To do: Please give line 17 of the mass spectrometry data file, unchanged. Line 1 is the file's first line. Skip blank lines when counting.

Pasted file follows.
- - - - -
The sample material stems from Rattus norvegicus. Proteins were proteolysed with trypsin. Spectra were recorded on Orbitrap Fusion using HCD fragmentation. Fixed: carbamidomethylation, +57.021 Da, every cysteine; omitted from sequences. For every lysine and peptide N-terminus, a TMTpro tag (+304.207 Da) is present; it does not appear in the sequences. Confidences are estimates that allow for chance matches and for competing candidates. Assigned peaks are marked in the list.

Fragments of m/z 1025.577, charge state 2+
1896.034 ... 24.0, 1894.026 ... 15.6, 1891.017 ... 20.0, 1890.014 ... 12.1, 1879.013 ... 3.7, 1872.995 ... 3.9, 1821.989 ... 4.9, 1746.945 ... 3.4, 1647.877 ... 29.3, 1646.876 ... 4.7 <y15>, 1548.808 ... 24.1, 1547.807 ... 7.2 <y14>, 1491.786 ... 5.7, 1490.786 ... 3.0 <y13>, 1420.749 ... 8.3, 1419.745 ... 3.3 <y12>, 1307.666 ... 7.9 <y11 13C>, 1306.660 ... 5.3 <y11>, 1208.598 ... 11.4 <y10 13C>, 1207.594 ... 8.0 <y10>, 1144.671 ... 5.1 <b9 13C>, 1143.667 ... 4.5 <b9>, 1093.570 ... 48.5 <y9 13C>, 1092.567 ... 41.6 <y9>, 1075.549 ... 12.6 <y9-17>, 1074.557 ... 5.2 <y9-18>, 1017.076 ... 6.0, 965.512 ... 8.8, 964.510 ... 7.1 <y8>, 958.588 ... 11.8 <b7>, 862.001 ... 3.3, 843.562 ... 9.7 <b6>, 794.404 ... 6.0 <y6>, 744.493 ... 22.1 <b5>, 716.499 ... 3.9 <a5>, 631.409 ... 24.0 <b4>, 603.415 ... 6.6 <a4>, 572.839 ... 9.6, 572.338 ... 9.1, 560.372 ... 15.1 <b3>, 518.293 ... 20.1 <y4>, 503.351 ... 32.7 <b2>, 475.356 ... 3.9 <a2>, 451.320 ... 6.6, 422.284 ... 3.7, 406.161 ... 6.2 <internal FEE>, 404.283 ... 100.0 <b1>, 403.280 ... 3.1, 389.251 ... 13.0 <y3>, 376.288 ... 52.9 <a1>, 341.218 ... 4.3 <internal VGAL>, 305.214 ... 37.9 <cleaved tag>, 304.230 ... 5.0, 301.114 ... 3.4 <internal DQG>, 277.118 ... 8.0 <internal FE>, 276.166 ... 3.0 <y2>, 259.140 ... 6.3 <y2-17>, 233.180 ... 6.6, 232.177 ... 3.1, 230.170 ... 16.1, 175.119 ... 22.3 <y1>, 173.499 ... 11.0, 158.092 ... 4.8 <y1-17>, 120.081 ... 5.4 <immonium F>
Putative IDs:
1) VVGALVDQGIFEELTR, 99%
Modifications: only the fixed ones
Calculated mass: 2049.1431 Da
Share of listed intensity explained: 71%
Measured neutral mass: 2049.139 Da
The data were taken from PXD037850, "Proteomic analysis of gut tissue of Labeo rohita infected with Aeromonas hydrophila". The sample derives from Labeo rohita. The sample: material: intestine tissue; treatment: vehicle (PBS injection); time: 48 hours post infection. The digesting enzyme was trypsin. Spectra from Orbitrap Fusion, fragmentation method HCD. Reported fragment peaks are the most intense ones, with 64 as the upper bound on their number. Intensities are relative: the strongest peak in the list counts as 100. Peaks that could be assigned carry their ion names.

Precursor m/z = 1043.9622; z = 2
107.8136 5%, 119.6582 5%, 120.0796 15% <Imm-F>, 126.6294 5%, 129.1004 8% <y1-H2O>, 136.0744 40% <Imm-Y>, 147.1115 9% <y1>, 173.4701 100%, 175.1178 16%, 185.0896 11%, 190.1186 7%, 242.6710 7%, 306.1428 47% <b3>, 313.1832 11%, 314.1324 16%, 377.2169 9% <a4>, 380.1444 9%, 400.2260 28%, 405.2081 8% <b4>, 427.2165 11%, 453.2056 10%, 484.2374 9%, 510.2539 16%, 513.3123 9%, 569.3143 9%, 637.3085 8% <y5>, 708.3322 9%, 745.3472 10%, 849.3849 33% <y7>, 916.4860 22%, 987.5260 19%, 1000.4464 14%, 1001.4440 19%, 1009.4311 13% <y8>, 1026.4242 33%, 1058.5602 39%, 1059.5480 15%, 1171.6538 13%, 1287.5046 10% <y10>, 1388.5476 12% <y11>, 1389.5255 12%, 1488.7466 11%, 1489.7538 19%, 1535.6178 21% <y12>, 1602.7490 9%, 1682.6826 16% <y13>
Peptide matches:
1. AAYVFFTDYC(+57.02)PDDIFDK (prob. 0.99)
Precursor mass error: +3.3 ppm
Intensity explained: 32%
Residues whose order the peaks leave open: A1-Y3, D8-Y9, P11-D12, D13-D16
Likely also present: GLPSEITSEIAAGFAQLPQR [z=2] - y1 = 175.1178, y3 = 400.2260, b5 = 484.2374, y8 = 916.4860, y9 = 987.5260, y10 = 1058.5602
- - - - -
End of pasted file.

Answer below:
Residues whose order the peaks leave open: A1-Y3, D8-Y9, P11-D12, D13-D16